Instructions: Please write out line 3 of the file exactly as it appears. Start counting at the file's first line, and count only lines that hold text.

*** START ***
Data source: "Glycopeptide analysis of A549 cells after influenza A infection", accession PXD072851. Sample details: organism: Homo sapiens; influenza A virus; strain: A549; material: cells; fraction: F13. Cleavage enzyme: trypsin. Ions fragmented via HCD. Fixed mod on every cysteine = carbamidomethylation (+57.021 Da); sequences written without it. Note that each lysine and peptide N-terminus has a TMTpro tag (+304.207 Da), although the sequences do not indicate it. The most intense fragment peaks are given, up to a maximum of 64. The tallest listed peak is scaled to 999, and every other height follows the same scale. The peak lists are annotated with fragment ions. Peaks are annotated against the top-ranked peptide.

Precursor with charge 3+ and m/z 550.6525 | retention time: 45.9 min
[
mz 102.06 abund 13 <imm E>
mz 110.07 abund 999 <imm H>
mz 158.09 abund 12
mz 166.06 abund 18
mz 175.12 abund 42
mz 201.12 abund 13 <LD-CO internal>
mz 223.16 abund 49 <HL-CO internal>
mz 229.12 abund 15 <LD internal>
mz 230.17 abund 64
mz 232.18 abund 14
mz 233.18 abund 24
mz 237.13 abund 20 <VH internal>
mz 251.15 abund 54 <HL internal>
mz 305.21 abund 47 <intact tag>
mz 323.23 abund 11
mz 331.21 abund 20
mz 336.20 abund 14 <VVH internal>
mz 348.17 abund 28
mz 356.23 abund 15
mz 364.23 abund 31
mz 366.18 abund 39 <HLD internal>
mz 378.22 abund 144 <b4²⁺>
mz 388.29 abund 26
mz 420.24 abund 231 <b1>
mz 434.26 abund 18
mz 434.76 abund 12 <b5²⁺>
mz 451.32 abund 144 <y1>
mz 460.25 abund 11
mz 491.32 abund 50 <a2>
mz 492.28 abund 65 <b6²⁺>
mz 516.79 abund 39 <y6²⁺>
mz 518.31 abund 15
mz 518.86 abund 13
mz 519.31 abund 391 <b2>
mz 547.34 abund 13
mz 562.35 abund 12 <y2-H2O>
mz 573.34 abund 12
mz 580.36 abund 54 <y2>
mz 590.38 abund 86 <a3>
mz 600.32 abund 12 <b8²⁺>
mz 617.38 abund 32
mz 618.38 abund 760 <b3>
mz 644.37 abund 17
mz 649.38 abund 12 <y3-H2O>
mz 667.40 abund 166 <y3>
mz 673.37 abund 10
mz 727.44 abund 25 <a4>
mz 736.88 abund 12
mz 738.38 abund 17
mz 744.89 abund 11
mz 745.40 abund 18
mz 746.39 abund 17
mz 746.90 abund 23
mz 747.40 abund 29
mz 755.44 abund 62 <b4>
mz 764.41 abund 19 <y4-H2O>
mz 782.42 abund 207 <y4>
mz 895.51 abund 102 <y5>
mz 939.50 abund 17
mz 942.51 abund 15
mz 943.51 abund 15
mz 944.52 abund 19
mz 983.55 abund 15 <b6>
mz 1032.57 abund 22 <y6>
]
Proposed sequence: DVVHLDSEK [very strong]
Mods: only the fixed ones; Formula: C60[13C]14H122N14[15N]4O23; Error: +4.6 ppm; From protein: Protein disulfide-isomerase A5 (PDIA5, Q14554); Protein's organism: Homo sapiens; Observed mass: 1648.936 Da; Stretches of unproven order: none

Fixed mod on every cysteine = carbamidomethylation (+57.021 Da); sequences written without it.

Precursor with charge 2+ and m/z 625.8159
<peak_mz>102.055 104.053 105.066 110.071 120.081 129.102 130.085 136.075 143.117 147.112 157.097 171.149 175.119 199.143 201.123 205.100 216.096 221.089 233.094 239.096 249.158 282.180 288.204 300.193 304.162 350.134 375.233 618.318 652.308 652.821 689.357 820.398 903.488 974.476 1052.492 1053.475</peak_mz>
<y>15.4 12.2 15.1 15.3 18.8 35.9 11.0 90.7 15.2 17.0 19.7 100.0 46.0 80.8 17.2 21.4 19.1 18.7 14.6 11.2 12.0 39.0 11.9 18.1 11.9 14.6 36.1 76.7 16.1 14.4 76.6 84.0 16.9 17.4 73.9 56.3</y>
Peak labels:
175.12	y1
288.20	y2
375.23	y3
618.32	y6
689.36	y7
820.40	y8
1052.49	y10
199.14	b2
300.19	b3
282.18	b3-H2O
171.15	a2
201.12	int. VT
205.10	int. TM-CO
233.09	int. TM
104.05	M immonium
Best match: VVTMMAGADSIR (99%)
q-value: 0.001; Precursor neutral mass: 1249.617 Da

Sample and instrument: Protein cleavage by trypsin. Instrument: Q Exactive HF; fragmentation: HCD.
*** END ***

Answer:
[